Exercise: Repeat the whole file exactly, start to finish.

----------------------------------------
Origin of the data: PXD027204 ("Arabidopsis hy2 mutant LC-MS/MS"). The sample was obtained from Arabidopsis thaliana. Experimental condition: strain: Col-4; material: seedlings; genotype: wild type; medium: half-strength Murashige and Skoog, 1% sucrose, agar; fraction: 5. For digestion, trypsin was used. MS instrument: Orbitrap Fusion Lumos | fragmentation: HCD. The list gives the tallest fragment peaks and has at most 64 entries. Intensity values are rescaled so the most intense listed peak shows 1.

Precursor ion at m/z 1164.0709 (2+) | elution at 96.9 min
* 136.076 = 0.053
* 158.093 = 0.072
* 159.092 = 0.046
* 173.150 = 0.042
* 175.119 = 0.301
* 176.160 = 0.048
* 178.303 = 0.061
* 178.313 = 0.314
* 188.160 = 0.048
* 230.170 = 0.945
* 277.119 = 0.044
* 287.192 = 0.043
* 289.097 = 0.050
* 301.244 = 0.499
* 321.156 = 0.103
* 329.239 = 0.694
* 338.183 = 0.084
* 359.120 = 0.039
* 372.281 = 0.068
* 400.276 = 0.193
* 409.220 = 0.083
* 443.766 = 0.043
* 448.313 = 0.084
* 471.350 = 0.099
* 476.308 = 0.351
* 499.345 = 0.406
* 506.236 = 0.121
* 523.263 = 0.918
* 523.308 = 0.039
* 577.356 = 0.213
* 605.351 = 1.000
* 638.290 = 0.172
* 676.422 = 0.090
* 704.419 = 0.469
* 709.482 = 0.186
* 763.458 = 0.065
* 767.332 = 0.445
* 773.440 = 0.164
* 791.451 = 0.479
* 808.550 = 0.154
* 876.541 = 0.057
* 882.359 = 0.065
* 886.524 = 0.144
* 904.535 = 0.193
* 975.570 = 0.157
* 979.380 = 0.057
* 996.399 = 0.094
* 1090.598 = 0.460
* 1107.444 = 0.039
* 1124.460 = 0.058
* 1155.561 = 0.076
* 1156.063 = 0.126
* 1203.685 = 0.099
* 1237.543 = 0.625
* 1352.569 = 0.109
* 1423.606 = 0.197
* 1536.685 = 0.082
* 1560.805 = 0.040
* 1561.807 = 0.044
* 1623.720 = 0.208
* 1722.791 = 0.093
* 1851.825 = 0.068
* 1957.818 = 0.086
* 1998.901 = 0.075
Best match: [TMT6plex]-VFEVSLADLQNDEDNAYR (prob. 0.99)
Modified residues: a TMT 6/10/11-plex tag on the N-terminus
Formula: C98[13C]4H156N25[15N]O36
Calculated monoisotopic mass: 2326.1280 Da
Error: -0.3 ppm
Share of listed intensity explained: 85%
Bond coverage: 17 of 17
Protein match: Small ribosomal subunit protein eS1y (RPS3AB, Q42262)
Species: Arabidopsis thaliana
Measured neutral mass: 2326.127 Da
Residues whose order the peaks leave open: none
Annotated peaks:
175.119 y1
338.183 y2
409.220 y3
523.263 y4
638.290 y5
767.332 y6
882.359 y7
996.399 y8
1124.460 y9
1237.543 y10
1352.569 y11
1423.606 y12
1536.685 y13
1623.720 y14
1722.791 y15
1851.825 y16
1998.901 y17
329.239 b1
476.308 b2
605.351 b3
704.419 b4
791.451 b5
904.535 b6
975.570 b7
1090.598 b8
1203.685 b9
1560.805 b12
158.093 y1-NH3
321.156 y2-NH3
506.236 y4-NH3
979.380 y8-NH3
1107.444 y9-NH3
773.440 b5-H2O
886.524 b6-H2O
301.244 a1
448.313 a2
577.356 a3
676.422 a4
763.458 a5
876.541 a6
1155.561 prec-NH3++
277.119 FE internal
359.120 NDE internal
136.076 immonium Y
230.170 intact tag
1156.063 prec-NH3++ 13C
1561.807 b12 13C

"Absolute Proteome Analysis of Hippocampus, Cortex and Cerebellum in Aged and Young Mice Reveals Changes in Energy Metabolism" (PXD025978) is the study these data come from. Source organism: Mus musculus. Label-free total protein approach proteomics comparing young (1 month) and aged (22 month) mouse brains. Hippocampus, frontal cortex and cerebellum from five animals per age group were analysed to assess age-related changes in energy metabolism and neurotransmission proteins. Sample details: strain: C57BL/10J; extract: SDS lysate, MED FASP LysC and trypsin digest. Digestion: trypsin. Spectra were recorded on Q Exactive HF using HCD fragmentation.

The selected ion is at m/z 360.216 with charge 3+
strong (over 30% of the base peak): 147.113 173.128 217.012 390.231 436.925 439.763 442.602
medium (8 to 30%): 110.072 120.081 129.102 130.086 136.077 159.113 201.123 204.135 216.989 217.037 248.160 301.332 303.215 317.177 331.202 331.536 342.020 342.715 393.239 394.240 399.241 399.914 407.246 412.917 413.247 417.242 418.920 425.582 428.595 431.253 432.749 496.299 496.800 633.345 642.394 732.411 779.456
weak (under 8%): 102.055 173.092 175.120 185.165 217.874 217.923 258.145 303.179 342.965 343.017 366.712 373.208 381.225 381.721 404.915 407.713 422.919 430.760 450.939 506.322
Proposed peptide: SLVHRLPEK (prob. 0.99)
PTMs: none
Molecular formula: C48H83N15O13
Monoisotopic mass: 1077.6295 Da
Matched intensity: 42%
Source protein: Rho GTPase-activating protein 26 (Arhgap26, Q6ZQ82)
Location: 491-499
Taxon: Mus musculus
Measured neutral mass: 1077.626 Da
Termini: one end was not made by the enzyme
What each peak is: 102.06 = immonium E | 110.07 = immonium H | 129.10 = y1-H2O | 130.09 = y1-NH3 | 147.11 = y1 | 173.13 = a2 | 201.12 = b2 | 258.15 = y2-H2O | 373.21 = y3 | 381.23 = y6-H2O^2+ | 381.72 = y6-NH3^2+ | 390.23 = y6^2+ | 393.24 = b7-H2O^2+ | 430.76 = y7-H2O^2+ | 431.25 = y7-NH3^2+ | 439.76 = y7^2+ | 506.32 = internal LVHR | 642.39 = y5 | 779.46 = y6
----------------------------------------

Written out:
Origin of the data: PXD027204 ("Arabidopsis hy2 mutant LC-MS/MS"). The sample was obtained from Arabidopsis thaliana. Experimental condition: strain: Col-4; material: seedlings; genotype: wild type; medium: half-strength Murashige and Skoog, 1% sucrose, agar; fraction: 5. For digestion, trypsin was used. MS instrument: Orbitrap Fusion Lumos | fragmentation: HCD. The list gives the tallest fragment peaks and has at most 64 entries. Intensity values are rescaled so the most intense listed peak shows 1.

Precursor ion at m/z 1164.0709 (2+) | elution at 96.9 min
* 136.076 = 0.053
* 158.093 = 0.072
* 159.092 = 0.046
* 173.150 = 0.042
* 175.119 = 0.301
* 176.160 = 0.048
* 178.303 = 0.061
* 178.313 = 0.314
* 188.160 = 0.048
* 230.170 = 0.945
* 277.119 = 0.044
* 287.192 = 0.043
* 289.097 = 0.050
* 301.244 = 0.499
* 321.156 = 0.103
* 329.239 = 0.694
* 338.183 = 0.084
* 359.120 = 0.039
* 372.281 = 0.068
* 400.276 = 0.193
* 409.220 = 0.083
* 443.766 = 0.043
* 448.313 = 0.084
* 471.350 = 0.099
* 476.308 = 0.351
* 499.345 = 0.406
* 506.236 = 0.121
* 523.263 = 0.918
* 523.308 = 0.039
* 577.356 = 0.213
* 605.351 = 1.000
* 638.290 = 0.172
* 676.422 = 0.090
* 704.419 = 0.469
* 709.482 = 0.186
* 763.458 = 0.065
* 767.332 = 0.445
* 773.440 = 0.164
* 791.451 = 0.479
* 808.550 = 0.154
* 876.541 = 0.057
* 882.359 = 0.065
* 886.524 = 0.144
* 904.535 = 0.193
* 975.570 = 0.157
* 979.380 = 0.057
* 996.399 = 0.094
* 1090.598 = 0.460
* 1107.444 = 0.039
* 1124.460 = 0.058
* 1155.561 = 0.076
* 1156.063 = 0.126
* 1203.685 = 0.099
* 1237.543 = 0.625
* 1352.569 = 0.109
* 1423.606 = 0.197
* 1536.685 = 0.082
* 1560.805 = 0.040
* 1561.807 = 0.044
* 1623.720 = 0.208
* 1722.791 = 0.093
* 1851.825 = 0.068
* 1957.818 = 0.086
* 1998.901 = 0.075
Best match: [TMT6plex]-VFEVSLADLQNDEDNAYR (prob. 0.99)
Modified residues: a TMT 6/10/11-plex tag on the N-terminus
Formula: C98[13C]4H156N25[15N]O36
Calculated monoisotopic mass: 2326.1280 Da
Error: -0.3 ppm
Share of listed intensity explained: 85%
Bond coverage: 17 of 17
Protein match: Small ribosomal subunit protein eS1y (RPS3AB, Q42262)
Species: Arabidopsis thaliana
Measured neutral mass: 2326.127 Da
Residues whose order the peaks leave open: none
Annotated peaks:
175.119 y1
338.183 y2
409.220 y3
523.263 y4
638.290 y5
767.332 y6
882.359 y7
996.399 y8
1124.460 y9
1237.543 y10
1352.569 y11
1423.606 y12
1536.685 y13
1623.720 y14
1722.791 y15
1851.825 y16
1998.901 y17
329.239 b1
476.308 b2
605.351 b3
704.419 b4
791.451 b5
904.535 b6
975.570 b7
1090.598 b8
1203.685 b9
1560.805 b12
158.093 y1-NH3
321.156 y2-NH3
506.236 y4-NH3
979.380 y8-NH3
1107.444 y9-NH3
773.440 b5-H2O
886.524 b6-H2O
301.244 a1
448.313 a2
577.356 a3
676.422 a4
763.458 a5
876.541 a6
1155.561 prec-NH3++
277.119 FE internal
359.120 NDE internal
136.076 immonium Y
230.170 intact tag
1156.063 prec-NH3++ 13C
1561.807 b12 13C

"Absolute Proteome Analysis of Hippocampus, Cortex and Cerebellum in Aged and Young Mice Reveals Changes in Energy Metabolism" (PXD025978) is the study these data come from. Source organism: Mus musculus. Label-free total protein approach proteomics comparing young (1 month) and aged (22 month) mouse brains. Hippocampus, frontal cortex and cerebellum from five animals per age group were analysed to assess age-related changes in energy metabolism and neurotransmission proteins. Sample details: strain: C57BL/10J; extract: SDS lysate, MED FASP LysC and trypsin digest. Digestion: trypsin. Spectra were recorded on Q Exactive HF using HCD fragmentation.

The selected ion is at m/z 360.216 with charge 3+
strong (over 30% of the base peak): 147.113 173.128 217.012 390.231 436.925 439.763 442.602
medium (8 to 30%): 110.072 120.081 129.102 130.086 136.077 159.113 201.123 204.135 216.989 217.037 248.160 301.332 303.215 317.177 331.202 331.536 342.020 342.715 393.239 394.240 399.241 399.914 407.246 412.917 413.247 417.242 418.920 425.582 428.595 431.253 432.749 496.299 496.800 633.345 642.394 732.411 779.456
weak (under 8%): 102.055 173.092 175.120 185.165 217.874 217.923 258.145 303.179 342.965 343.017 366.712 373.208 381.225 381.721 404.915 407.713 422.919 430.760 450.939 506.322
Proposed peptide: SLVHRLPEK (prob. 0.99)
PTMs: none
Molecular formula: C48H83N15O13
Monoisotopic mass: 1077.6295 Da
Matched intensity: 42%
Source protein: Rho GTPase-activating protein 26 (Arhgap26, Q6ZQ82)
Location: 491-499
Taxon: Mus musculus
Measured neutral mass: 1077.626 Da
Termini: one end was not made by the enzyme
What each peak is: 102.06 = immonium E | 110.07 = immonium H | 129.10 = y1-H2O | 130.09 = y1-NH3 | 147.11 = y1 | 173.13 = a2 | 201.12 = b2 | 258.15 = y2-H2O | 373.21 = y3 | 381.23 = y6-H2O^2+ | 381.72 = y6-NH3^2+ | 390.23 = y6^2+ | 393.24 = b7-H2O^2+ | 430.76 = y7-H2O^2+ | 431.25 = y7-NH3^2+ | 439.76 = y7^2+ | 506.32 = internal LVHR | 642.39 = y5 | 779.46 = y6